A few weeks ago I was fortunate enough to find a Cimarron 1873 Peacemaker at my local gun shop. As usual when I find a nice 1873 clone it is hard to pass up. This particular model is called the “Evil Roy”. For those not familiar with Evil Roy he’s THE man in cowboy action shooting. His real name is Gene Pearcey. Gene was inducted into the SASS Hall of Fame back in 2006.
He consulted with various manufacturers of those guns from the 1800’s that are in use by competitors in the numerous SASS competitions across the country. In this case it’s the 1873 Colt Peacemaker clone sold by Cimarron. The Evil Roy is a competition revolver in your choice of .357 or 45 Colt. Of course it’s available in several barrel lengths. My example has a 4.75 inch barrel in 45 Colt.
It’s available in color case hardened/blue finish as well as polished stainless steel. You may not know that all Cimarron guns are made by Uberti to the specs dictated by Cimarron. Several changes are made which separates the Evil Roy model from the El Patron Uberti. The Cimarron competition revolvers such as this model have all the springs changed to Wolf brand springs. Another custom feature is all of the revolvers that leave the factory are examined and given an action job by one of two nationally known SAA gunsmiths before they are ever shipped. No Cimarron doesn’t share who those gunsmiths are.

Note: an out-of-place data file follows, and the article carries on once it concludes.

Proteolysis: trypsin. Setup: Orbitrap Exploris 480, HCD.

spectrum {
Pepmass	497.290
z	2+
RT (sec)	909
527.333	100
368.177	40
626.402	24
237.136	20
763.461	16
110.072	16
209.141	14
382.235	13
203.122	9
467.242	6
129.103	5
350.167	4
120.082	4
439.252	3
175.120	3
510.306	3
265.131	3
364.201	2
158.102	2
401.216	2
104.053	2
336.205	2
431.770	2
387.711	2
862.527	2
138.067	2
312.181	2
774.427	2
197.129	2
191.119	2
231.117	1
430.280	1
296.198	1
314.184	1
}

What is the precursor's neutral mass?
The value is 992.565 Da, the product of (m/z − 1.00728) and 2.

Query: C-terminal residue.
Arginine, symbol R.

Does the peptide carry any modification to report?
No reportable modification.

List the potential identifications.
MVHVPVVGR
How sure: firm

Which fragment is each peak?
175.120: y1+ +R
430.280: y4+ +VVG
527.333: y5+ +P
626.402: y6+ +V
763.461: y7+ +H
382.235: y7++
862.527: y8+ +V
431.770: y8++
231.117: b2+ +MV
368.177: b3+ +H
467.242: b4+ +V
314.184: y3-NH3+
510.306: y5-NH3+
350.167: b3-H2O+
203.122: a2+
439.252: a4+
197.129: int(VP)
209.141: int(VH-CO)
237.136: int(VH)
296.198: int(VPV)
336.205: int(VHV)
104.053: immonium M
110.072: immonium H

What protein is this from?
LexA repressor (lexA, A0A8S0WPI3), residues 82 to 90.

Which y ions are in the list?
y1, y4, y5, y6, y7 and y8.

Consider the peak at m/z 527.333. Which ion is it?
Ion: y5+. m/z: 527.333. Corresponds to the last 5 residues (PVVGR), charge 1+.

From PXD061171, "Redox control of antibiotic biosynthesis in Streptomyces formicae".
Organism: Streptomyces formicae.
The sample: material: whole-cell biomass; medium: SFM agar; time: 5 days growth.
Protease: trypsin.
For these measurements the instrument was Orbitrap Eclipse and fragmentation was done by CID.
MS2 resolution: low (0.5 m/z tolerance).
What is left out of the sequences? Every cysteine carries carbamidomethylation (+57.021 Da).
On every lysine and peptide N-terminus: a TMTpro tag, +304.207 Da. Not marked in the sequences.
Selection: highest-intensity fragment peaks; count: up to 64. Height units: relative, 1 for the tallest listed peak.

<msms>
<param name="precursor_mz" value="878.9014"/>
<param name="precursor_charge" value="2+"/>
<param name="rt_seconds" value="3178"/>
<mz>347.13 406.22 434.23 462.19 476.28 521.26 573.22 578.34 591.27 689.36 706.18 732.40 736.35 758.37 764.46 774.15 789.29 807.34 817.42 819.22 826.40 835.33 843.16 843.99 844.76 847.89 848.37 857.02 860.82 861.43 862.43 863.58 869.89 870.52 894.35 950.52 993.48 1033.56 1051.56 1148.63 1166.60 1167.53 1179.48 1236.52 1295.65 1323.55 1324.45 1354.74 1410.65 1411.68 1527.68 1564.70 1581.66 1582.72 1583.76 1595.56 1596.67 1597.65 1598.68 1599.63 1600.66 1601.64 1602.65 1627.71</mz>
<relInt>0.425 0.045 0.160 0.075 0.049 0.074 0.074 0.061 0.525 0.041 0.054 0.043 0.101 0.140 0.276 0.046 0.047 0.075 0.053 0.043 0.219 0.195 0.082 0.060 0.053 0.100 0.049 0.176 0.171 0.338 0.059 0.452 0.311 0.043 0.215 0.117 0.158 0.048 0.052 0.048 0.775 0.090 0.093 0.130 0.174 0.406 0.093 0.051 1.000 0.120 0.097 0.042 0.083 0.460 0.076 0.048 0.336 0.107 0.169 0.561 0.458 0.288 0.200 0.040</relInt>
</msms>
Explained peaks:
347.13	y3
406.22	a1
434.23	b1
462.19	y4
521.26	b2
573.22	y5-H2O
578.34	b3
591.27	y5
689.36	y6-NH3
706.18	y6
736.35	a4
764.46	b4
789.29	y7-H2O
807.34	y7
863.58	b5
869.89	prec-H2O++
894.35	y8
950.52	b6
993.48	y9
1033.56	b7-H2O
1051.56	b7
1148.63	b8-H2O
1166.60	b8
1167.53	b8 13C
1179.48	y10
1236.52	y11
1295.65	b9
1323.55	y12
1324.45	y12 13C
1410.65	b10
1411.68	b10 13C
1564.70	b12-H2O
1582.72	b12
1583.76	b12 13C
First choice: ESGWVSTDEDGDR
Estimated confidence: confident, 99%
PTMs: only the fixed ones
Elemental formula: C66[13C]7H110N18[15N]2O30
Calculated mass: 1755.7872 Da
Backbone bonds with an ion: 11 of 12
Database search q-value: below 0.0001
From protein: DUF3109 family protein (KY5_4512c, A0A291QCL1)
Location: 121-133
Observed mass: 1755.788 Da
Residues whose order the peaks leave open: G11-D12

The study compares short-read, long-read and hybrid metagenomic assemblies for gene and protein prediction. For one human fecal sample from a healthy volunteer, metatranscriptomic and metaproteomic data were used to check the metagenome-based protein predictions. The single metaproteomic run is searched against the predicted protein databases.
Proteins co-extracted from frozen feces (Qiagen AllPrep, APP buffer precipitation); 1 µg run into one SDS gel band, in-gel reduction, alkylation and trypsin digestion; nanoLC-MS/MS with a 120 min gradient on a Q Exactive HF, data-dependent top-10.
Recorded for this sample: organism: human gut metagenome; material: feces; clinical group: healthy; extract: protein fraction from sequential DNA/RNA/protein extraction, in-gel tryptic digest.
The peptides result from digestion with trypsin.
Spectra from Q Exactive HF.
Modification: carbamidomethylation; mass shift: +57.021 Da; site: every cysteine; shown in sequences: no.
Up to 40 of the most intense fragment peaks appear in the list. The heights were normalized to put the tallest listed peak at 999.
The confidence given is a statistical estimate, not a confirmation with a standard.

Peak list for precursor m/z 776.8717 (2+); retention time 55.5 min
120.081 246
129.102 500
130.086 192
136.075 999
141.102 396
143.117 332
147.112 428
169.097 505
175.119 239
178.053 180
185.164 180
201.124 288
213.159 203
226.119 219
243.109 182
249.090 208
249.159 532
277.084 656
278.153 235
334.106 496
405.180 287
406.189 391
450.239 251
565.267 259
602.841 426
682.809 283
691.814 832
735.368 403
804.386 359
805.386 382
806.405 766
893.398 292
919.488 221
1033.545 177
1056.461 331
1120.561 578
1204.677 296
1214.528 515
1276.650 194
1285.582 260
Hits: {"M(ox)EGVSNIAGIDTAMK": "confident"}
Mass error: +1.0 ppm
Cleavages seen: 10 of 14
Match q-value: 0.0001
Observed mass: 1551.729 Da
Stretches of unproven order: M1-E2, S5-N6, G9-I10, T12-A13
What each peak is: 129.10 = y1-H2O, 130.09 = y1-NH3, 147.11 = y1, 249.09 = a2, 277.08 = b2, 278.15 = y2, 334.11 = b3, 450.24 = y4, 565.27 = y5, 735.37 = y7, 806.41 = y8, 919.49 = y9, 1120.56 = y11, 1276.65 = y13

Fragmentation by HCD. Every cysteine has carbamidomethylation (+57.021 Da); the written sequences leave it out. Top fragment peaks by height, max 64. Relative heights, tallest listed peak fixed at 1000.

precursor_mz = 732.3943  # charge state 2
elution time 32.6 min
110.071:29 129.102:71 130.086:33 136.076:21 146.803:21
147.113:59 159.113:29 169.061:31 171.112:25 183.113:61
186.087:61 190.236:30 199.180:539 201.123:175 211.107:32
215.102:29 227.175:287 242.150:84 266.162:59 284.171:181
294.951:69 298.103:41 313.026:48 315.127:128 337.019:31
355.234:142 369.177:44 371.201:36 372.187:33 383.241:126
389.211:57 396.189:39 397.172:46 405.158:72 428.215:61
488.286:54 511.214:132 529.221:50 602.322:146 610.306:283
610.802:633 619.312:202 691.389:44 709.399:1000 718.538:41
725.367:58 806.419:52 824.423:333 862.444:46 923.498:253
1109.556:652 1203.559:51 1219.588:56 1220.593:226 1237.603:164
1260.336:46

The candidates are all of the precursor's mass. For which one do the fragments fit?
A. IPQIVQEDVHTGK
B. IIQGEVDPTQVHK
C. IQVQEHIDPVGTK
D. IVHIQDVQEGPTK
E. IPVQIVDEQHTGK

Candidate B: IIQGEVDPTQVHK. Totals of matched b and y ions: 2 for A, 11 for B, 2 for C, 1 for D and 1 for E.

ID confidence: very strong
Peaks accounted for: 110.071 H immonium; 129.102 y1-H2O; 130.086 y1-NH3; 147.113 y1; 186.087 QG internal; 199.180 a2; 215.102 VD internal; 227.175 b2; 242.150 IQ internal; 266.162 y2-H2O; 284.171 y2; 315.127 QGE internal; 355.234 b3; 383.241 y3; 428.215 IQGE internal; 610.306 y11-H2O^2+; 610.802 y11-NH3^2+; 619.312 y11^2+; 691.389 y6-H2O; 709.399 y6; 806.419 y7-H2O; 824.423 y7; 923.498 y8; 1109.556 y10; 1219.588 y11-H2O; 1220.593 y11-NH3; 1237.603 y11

When I got home with my new Cimarron I gave it a cleaning and lube then checked the trigger pull. The trigger pull on my example is 2.6 pounds. The trigger job they do on these is fantastic and smooth as butter. Bear in mind this is a competition gun so the standard models have trigger pulls that average about 3 1/2 — 4 pounds. They do have smooth actions so the pull doesn’t feel like 3 1/2– 4 pounds.
Cimarrons are made like the old Colts and can be considered true clones right down to the four clicks when the hammer is cocked. One small change of significance is the hammer has what Cimmaron calls a 1/4 cocking position which is closer to 1/8th inch. What this does is allow the shooter to load 6 rounds rather than the recommended 5 rounds on Colts. At the 1/8th position the firing pin does not protrude so there’s no way to fire that round under the hammer should the gun be dropped.
One complaint shooters have always had with the SAA and it’s clones is sight adjustment from the factory. Getting the sights zeroed used to be a chore on some guns. These days Cimarron has each revolver laser sighted and adjustments made at the factory. I found this true on mine which shot to point of aim and needed no additional adjustment. These revolvers are more accurate than most shooters can take advantage of.
There’s no doubt about it I do love the 1873 whether it’s a Colt or one of these high quality clones. I can’t leave out many other handguns from the mid to late 1800’s. Of course that also applies to the old lever actions like the Henry and the Winchesters that dominated in the later part of the 1800’s. Lastly I have to include the coach guns of the era.
I’m always encouraging fellow shooters to consider getting involved in shooting these old guns. They not only show the development of firearms during that time period but they are just plain fun to shoot. The MSRP on the Evil Roy is $908.00 but can be found on the street in the $800.00 range.